Scientists placed a plaque commemorating Iceland’s Okjökull (Ok) glacier. They inscribed “a letter to the future” that reads:
Ok is the first Icelandic glacier to lose its status as a glacier. In the next 200 years, all our glaciers are expected to follow the same path. This monument is to acknowledge that we know what is happening and know what needs to be done. Only you know if we did it.
According to the Inter-governmental Panel on Climate Change (IPCC), data since 1961 show a steep increase in per capita consumption of food, feed, fiber, timber and energy, leading to unprecedented rates of land and freshwater use. While the data varies by region, these patterns contribute to a substantial increase in greenhouse gas (GHG) emissions, loss of natural ecosystems, and declining biodiversity. Overwhelming evidence points to severe impacts on food security; terrestrial ecosystems; and the frequency, intensity, and duration of extreme weather events.
While we have a scientific consensus on what needs to be done – as the Okjökull inscription describes – we do not yet know how to get there.
Economists describe climate change as a “global commons problem.” Because no single person or nation owns the atmosphere, no agent has an adequate incentive to act toward GHG mitigation. Even if I reduce my individual GHG emissions entirely, the 7.7 billion people I share the planet with are not going to notice or reciprocate my behavior. The problem gets exponentially more complicated when we consider its intertemporal nature. That is, the costs of mitigation strategies are concentrated among the current generation, but their benefits are dispersed across many future generations. This leads to the infamous “tragedy of the commons.”
Last week, the NDSU Center for the Study of Public Choice and Private Enterprise hosted a panel honoring the legacy of Mancur Olson, an economist and esteemed NDSU alumnus who made path-breaking contributions to our understanding of collective action problems. It seems fitting, therefore, to take this opportunity to think about climate action (a classic collective action problem) through Olson’s lens. In The Logic of Collective Action, Olson writes:
Indeed, unless the number of individuals in a group is quite small, or unless there is coercion or some other special device to make individuals act in their common interest, rational, self-interested individuals will not act to achieve their common or group interests.
Olson’s insight, when directly applied to the climate commons, predicts that no one will reduce emissions without externally imposed regulations at the global scale. However, agreeing on a common set of global regulations is itself a collective action problem. Then there are additional difficulties of implementing, monitoring, and sanctioning such agreements, which are largely ignored in our current civic and political discourse.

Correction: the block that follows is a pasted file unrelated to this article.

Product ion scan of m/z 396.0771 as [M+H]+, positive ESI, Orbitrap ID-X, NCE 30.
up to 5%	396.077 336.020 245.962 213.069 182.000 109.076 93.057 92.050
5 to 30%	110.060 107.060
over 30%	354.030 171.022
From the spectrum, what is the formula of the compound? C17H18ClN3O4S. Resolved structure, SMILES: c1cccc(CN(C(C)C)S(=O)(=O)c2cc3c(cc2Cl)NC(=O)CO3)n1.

Nonetheless, two important lessons can be derived from Olson’s theory:
First, it teaches us that scientific solution is a necessary but insufficient step toward effective climate action. In other words, the presumption that we know what needs to be done ignores the economics of collective action.
Second, the current failure of international leaders and organizations is not a bug but an intrinsic feature of the type and scale of collective action problem under consideration.
Olson’s work motivated a generation of scholars who made further theoretical and empirical contributions to our understanding of collective action problems. Elinor Ostrom, a Nobel laureate, demonstrated that communities are able to devise mechanisms to solve a wide variety of collective action problems and successfully manage their common resources.
Ostrom suggested adopting a polycentric system to address global climate change. Instead of pushing for one enforceable global agreement, which even if attained may not be sustainable, a polycentric approach emphasizes tackling collective action problems through many independent decision centers. This approach allows for experimentation and knowledge-sharing. It also shields us from policy blunders common to monocentric approaches.
A polycentric approach encourages private, public, and social innovation and divides the collective climate action problem into manageable components that can be addressed at multiple levels. Because we do not “know what needs to be done,” we should remain open to a multitude of entrepreneurial solutions. Only the future will reveal which ones worked.
Meet the Author
Veeshan Rayamajhee is a fellow at the Center for the Study of Public Choice and Private Enterprise (PCPE) and an assistant professor in the NDSU Department of Agribusiness and Applied Economics. Read his bio.